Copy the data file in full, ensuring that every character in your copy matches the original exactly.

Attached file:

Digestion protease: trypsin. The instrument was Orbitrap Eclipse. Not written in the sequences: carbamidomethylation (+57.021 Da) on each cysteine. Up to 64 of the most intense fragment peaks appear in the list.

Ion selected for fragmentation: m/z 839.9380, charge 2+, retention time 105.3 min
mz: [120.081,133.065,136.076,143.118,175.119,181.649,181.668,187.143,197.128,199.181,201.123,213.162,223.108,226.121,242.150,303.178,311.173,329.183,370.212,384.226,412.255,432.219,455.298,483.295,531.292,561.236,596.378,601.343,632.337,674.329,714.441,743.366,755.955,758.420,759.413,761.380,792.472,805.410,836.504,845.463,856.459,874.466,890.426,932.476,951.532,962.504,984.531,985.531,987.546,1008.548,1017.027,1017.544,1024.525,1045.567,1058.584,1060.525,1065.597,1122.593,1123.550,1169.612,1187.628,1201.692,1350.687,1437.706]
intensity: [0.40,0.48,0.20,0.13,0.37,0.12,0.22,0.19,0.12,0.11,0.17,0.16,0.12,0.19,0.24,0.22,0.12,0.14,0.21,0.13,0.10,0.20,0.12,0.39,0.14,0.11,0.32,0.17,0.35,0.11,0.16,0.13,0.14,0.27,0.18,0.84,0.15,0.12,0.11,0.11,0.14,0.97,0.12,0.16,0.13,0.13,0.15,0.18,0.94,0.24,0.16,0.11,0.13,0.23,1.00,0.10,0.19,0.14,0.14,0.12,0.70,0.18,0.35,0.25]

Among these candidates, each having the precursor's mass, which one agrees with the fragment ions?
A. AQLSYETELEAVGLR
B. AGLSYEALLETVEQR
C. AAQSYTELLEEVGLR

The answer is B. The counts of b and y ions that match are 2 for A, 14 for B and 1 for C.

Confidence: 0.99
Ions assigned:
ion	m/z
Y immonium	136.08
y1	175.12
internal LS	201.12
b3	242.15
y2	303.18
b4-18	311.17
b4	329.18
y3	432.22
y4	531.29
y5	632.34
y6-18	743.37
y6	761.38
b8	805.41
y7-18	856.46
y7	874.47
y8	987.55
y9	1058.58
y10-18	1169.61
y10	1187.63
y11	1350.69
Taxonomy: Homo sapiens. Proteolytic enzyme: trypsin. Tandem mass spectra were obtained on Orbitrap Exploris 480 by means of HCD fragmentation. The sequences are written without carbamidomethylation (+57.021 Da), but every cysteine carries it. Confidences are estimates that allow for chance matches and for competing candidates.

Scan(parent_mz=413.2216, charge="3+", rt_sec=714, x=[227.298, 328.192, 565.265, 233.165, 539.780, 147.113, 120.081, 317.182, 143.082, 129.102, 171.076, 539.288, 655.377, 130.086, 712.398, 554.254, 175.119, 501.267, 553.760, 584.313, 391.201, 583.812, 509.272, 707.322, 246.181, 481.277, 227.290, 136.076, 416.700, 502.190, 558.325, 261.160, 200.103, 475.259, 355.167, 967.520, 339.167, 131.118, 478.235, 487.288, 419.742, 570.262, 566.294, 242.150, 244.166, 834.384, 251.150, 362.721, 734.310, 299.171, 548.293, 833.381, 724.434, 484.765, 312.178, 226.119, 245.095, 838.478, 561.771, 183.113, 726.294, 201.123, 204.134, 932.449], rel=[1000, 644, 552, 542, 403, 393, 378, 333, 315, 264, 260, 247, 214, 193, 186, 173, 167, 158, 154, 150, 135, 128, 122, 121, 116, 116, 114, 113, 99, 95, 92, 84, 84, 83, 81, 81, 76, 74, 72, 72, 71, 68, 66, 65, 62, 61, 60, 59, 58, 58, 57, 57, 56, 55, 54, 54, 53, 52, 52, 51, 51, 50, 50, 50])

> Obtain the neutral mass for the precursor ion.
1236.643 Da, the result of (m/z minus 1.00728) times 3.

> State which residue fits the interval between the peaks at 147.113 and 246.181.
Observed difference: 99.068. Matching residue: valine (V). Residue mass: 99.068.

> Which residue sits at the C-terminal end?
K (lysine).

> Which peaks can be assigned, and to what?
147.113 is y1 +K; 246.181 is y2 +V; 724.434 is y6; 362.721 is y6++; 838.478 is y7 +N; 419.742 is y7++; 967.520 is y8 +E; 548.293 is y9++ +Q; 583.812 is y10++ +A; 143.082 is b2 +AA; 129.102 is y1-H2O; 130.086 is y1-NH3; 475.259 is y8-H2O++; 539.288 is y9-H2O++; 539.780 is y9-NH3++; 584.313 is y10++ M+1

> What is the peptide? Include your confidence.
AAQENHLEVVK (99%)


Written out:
Digestion protease: trypsin. The instrument was Orbitrap Eclipse. Not written in the sequences: carbamidomethylation (+57.021 Da) on each cysteine. Up to 64 of the most intense fragment peaks appear in the list.

Ion selected for fragmentation: m/z 839.9380, charge 2+, retention time 105.3 min
mz: [120.081,133.065,136.076,143.118,175.119,181.649,181.668,187.143,197.128,199.181,201.123,213.162,223.108,226.121,242.150,303.178,311.173,329.183,370.212,384.226,412.255,432.219,455.298,483.295,531.292,561.236,596.378,601.343,632.337,674.329,714.441,743.366,755.955,758.420,759.413,761.380,792.472,805.410,836.504,845.463,856.459,874.466,890.426,932.476,951.532,962.504,984.531,985.531,987.546,1008.548,1017.027,1017.544,1024.525,1045.567,1058.584,1060.525,1065.597,1122.593,1123.550,1169.612,1187.628,1201.692,1350.687,1437.706]
intensity: [0.40,0.48,0.20,0.13,0.37,0.12,0.22,0.19,0.12,0.11,0.17,0.16,0.12,0.19,0.24,0.22,0.12,0.14,0.21,0.13,0.10,0.20,0.12,0.39,0.14,0.11,0.32,0.17,0.35,0.11,0.16,0.13,0.14,0.27,0.18,0.84,0.15,0.12,0.11,0.11,0.14,0.97,0.12,0.16,0.13,0.13,0.15,0.18,0.94,0.24,0.16,0.11,0.13,0.23,1.00,0.10,0.19,0.14,0.14,0.12,0.70,0.18,0.35,0.25]

Among these candidates, each having the precursor's mass, which one agrees with the fragment ions?
A. AQLSYETELEAVGLR
B. AGLSYEALLETVEQR
C. AAQSYTELLEEVGLR

The answer is B. The counts of b and y ions that match are 2 for A, 14 for B and 1 for C.

Confidence: 0.99
Ions assigned:
ion	m/z
Y immonium	136.08
y1	175.12
internal LS	201.12
b3	242.15
y2	303.18
b4-18	311.17
b4	329.18
y3	432.22
y4	531.29
y5	632.34
y6-18	743.37
y6	761.38
b8	805.41
y7-18	856.46
y7	874.47
y8	987.55
y9	1058.58
y10-18	1169.61
y10	1187.63
y11	1350.69
Taxonomy: Homo sapiens. Proteolytic enzyme: trypsin. Tandem mass spectra were obtained on Orbitrap Exploris 480 by means of HCD fragmentation. The sequences are written without carbamidomethylation (+57.021 Da), but every cysteine carries it. Confidences are estimates that allow for chance matches and for competing candidates.

Scan(parent_mz=413.2216, charge="3+", rt_sec=714, x=[227.298, 328.192, 565.265, 233.165, 539.780, 147.113, 120.081, 317.182, 143.082, 129.102, 171.076, 539.288, 655.377, 130.086, 712.398, 554.254, 175.119, 501.267, 553.760, 584.313, 391.201, 583.812, 509.272, 707.322, 246.181, 481.277, 227.290, 136.076, 416.700, 502.190, 558.325, 261.160, 200.103, 475.259, 355.167, 967.520, 339.167, 131.118, 478.235, 487.288, 419.742, 570.262, 566.294, 242.150, 244.166, 834.384, 251.150, 362.721, 734.310, 299.171, 548.293, 833.381, 724.434, 484.765, 312.178, 226.119, 245.095, 838.478, 561.771, 183.113, 726.294, 201.123, 204.134, 932.449], rel=[1000, 644, 552, 542, 403, 393, 378, 333, 315, 264, 260, 247, 214, 193, 186, 173, 167, 158, 154, 150, 135, 128, 122, 121, 116, 116, 114, 113, 99, 95, 92, 84, 84, 83, 81, 81, 76, 74, 72, 72, 71, 68, 66, 65, 62, 61, 60, 59, 58, 58, 57, 57, 56, 55, 54, 54, 53, 52, 52, 51, 51, 50, 50, 50])

> Obtain the neutral mass for the precursor ion.
1236.643 Da, the result of (m/z minus 1.00728) times 3.

> State which residue fits the interval between the peaks at 147.113 and 246.181.
Observed difference: 99.068. Matching residue: valine (V). Residue mass: 99.068.

> Which residue sits at the C-terminal end?
K (lysine).

> Which peaks can be assigned, and to what?
147.113 is y1 +K; 246.181 is y2 +V; 724.434 is y6; 362.721 is y6++; 838.478 is y7 +N; 419.742 is y7++; 967.520 is y8 +E; 548.293 is y9++ +Q; 583.812 is y10++ +A; 143.082 is b2 +AA; 129.102 is y1-H2O; 130.086 is y1-NH3; 475.259 is y8-H2O++; 539.288 is y9-H2O++; 539.780 is y9-NH3++; 584.313 is y10++ M+1

> What is the peptide? Include your confidence.
AAQENHLEVVK (99%)